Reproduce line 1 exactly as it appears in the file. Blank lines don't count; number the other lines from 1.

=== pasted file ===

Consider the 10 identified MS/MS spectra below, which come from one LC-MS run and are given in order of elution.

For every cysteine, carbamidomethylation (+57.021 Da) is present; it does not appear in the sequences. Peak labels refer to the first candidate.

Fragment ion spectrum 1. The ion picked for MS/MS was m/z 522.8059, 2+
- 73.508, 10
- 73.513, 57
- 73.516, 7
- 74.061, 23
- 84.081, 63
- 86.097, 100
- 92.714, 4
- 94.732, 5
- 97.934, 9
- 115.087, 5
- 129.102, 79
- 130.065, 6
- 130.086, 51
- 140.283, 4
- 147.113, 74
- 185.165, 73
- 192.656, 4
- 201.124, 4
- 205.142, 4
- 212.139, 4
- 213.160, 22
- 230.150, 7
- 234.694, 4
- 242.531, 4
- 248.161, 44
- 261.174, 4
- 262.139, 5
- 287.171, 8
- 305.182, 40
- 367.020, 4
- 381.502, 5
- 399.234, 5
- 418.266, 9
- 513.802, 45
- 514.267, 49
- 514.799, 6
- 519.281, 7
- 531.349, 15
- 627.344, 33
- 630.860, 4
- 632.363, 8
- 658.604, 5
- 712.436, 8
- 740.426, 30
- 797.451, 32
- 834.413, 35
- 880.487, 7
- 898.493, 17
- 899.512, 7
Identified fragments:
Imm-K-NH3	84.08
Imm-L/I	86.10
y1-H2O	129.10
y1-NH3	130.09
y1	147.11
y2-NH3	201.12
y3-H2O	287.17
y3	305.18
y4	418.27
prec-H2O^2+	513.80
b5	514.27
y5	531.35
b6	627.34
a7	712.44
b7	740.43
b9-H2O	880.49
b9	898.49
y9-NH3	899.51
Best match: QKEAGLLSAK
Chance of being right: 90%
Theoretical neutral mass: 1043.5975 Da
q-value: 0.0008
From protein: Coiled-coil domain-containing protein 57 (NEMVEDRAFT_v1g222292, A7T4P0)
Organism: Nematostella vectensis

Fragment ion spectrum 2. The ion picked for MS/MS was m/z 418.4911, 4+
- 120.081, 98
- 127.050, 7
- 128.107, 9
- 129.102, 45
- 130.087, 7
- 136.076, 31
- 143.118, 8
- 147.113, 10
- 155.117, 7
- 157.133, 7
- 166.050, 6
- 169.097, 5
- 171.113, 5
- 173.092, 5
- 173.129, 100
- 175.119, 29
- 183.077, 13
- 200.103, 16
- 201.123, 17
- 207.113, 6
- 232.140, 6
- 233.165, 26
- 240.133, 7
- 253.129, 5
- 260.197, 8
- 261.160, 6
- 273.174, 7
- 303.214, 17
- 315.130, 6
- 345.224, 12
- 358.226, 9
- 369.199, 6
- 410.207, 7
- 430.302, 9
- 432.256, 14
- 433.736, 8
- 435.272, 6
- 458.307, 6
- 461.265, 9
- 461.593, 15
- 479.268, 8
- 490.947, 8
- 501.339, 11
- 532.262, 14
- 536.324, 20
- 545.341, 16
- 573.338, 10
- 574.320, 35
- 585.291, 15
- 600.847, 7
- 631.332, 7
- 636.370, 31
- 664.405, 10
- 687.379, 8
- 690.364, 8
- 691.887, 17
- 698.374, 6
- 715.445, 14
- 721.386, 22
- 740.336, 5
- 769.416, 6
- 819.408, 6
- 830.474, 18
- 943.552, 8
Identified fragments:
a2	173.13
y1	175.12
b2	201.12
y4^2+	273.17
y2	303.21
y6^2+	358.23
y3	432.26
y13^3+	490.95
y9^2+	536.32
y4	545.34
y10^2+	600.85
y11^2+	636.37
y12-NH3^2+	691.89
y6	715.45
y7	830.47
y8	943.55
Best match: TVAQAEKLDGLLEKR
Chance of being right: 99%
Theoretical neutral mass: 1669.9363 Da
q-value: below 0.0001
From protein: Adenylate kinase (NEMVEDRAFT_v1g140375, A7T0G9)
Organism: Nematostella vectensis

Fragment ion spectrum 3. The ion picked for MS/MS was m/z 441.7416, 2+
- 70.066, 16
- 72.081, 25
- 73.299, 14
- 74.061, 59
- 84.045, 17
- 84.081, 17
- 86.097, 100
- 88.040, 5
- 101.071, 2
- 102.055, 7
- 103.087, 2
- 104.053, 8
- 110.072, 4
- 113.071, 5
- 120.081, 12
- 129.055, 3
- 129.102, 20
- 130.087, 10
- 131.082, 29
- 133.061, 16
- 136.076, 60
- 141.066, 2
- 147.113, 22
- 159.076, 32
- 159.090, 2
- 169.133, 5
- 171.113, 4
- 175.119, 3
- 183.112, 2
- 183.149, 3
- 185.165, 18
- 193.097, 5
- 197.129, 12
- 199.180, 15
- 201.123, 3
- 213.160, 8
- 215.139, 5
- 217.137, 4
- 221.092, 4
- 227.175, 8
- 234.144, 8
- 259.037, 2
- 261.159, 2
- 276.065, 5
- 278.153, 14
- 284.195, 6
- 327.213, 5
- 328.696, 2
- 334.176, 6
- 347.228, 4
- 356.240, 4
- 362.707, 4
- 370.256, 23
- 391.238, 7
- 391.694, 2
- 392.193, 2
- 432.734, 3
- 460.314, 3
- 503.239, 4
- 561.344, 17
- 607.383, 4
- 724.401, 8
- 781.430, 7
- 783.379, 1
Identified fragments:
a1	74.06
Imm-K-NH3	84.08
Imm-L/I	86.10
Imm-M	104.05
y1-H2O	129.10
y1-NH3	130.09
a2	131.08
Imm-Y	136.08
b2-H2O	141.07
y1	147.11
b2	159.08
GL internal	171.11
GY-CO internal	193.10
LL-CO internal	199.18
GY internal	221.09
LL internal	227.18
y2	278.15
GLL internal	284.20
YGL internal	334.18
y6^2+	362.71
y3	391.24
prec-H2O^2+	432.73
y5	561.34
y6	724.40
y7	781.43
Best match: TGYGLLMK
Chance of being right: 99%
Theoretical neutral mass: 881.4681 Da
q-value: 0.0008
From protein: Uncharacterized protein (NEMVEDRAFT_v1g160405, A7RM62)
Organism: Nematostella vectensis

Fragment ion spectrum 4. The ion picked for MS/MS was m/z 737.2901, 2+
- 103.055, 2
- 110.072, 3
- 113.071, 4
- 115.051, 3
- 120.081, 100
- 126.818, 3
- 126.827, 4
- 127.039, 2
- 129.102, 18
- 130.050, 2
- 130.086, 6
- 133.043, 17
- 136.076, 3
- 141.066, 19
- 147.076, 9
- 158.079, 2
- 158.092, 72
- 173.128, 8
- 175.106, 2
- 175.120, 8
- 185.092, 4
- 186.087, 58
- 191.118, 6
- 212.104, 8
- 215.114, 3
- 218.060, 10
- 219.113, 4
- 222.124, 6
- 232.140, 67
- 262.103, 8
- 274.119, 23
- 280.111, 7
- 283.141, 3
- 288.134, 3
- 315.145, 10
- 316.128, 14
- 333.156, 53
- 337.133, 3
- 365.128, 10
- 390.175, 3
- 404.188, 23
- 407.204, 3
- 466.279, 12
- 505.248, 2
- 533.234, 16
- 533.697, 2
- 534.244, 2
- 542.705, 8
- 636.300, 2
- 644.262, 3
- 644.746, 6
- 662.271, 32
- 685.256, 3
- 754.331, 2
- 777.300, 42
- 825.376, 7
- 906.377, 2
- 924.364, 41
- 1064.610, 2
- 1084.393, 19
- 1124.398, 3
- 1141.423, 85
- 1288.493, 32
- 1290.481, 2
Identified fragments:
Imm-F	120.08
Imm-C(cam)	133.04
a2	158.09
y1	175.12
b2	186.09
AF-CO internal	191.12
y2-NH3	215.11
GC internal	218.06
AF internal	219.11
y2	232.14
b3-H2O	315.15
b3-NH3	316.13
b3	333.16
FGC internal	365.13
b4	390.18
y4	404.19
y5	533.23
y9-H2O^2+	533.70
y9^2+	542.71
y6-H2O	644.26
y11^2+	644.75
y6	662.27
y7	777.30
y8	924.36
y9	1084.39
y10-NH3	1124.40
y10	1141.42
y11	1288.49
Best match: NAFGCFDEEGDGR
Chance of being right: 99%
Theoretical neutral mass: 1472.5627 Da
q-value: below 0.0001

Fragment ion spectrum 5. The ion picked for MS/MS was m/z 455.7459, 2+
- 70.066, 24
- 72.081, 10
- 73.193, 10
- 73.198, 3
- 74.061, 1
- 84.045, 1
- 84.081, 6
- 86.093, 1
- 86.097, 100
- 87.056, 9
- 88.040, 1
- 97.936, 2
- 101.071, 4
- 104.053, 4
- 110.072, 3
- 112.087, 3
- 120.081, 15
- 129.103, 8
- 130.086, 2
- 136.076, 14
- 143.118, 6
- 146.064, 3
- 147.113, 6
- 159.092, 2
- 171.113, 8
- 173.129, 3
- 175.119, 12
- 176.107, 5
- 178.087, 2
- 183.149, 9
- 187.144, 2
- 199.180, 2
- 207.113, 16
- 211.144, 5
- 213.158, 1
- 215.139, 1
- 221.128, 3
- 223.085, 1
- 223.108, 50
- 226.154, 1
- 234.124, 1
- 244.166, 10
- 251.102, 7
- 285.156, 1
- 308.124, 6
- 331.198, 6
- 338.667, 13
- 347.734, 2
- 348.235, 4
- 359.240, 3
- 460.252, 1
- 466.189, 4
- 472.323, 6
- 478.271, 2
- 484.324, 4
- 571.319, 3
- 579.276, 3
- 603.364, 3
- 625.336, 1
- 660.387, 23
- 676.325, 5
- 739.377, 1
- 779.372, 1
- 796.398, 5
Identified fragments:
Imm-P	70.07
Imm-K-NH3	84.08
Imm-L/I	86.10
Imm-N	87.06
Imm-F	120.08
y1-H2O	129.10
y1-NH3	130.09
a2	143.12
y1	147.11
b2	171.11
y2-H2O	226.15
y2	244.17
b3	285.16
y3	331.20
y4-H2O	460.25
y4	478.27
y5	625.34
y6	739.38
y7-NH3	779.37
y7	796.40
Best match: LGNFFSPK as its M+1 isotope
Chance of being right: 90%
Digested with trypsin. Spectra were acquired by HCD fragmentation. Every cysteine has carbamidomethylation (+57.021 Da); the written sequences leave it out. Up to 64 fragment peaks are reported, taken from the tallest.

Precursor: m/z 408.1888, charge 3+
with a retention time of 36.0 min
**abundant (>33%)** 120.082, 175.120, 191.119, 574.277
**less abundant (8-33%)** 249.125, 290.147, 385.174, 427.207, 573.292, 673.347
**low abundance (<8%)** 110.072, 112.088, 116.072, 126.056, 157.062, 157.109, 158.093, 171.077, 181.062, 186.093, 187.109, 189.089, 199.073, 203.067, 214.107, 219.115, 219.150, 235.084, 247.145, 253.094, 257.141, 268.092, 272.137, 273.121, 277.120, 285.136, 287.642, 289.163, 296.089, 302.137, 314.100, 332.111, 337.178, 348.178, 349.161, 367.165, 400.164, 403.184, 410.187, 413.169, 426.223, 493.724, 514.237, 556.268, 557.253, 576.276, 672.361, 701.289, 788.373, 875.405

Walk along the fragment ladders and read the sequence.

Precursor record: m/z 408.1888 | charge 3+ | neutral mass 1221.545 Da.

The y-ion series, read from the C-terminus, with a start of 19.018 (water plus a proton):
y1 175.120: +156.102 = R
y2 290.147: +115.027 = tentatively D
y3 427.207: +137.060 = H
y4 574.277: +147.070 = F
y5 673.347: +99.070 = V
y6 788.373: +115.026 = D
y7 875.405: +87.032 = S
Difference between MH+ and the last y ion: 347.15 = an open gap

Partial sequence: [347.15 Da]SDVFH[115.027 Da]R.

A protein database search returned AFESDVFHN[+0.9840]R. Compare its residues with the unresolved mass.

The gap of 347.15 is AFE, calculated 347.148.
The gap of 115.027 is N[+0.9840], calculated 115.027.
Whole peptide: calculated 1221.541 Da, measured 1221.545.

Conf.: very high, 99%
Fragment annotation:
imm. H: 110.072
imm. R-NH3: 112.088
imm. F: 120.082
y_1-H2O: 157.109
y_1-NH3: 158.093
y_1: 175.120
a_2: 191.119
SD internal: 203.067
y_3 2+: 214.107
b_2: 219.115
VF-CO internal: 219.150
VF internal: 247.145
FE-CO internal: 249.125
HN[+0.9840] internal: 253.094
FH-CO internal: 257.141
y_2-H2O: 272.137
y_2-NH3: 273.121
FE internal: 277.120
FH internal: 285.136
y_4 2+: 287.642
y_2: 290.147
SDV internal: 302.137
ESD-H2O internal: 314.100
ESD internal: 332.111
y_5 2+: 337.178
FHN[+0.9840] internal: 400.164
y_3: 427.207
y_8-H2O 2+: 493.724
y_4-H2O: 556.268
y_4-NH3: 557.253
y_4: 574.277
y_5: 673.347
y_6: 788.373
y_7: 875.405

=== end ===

Consider the 10 identified MS/MS spectra below, which come from one LC-MS run and are given in order of elution.